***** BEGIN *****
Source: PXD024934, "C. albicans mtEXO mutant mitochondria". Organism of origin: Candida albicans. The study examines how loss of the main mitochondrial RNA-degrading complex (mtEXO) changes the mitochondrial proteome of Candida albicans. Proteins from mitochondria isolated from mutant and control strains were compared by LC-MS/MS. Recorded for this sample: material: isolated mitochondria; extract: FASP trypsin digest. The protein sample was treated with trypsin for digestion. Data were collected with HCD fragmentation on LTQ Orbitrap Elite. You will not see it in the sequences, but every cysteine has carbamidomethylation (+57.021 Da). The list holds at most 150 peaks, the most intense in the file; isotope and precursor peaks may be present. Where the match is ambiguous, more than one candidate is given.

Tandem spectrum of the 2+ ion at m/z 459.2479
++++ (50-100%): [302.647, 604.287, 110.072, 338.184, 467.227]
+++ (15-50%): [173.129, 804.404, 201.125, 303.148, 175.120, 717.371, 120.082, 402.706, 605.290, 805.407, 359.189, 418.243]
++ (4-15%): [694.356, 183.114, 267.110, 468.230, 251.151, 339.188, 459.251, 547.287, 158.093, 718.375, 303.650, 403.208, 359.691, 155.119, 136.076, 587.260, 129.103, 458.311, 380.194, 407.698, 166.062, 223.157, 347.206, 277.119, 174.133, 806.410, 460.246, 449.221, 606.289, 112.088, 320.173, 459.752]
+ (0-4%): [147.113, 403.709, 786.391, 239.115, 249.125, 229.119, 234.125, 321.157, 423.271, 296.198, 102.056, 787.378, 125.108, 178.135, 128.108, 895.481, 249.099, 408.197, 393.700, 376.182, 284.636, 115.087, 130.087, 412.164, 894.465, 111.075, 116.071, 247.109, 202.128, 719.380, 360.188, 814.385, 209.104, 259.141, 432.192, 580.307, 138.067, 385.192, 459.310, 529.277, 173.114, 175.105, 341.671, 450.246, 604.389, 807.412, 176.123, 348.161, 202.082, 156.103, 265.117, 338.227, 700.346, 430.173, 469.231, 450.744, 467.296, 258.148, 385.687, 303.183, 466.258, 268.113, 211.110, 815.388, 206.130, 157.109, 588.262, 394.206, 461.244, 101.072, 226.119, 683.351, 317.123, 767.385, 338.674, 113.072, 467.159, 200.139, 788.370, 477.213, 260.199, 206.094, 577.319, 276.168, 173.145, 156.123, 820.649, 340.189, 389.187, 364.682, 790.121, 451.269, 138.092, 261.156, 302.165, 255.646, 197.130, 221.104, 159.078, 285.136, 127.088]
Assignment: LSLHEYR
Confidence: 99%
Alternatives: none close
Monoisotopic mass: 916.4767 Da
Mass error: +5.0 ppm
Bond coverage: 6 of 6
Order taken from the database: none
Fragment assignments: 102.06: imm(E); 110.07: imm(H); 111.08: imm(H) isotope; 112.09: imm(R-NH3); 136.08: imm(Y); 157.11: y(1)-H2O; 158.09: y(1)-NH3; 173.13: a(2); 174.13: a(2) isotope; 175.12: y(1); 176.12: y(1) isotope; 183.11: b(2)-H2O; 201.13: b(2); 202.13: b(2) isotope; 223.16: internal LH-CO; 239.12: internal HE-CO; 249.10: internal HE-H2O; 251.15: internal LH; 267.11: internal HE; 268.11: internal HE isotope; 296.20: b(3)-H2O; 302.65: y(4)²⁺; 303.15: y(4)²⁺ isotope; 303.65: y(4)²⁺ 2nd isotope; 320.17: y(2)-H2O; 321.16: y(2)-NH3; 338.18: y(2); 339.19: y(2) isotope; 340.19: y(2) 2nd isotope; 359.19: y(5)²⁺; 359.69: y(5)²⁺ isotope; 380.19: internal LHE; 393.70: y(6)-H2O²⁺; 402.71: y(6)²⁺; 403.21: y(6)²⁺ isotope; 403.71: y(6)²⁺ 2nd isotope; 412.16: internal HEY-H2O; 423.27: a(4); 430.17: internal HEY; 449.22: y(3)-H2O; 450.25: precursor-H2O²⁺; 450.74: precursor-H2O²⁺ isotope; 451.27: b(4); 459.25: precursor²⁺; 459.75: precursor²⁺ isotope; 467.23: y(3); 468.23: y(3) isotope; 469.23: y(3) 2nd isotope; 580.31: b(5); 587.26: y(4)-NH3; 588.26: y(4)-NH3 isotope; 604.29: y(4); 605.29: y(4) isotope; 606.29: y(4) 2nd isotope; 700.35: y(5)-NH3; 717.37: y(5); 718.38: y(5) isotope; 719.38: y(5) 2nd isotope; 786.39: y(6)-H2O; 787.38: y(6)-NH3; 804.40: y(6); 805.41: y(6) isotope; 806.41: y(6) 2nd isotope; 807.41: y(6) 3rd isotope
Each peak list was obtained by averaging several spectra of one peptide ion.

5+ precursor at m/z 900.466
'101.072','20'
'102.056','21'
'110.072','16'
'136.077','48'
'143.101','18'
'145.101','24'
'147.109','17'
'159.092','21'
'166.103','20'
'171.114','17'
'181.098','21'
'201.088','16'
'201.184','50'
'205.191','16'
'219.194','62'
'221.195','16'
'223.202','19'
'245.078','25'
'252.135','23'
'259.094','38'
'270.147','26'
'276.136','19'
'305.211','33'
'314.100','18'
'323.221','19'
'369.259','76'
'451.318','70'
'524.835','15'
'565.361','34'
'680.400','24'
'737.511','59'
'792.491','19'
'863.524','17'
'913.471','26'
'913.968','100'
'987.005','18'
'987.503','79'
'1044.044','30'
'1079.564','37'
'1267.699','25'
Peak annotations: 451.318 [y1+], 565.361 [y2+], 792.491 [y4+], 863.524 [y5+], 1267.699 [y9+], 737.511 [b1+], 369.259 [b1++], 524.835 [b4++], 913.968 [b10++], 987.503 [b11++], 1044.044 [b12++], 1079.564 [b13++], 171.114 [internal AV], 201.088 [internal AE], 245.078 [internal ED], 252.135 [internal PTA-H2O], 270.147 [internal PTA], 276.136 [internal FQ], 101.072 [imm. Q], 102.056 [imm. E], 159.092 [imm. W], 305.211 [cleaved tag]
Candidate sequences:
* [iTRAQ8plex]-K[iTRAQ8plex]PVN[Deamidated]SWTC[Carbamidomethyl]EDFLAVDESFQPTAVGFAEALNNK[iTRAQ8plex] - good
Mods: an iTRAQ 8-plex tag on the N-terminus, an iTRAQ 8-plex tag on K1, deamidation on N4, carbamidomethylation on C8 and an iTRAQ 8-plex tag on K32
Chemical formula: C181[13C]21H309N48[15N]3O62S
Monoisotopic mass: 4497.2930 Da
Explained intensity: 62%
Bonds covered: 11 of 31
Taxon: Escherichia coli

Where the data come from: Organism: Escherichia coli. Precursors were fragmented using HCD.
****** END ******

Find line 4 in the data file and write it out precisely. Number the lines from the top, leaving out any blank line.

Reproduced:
+++ (15-50%): [173.129, 804.404, 201.125, 303.148, 175.120, 717.371, 120.082, 402.706, 605.290, 805.407, 359.189, 418.243]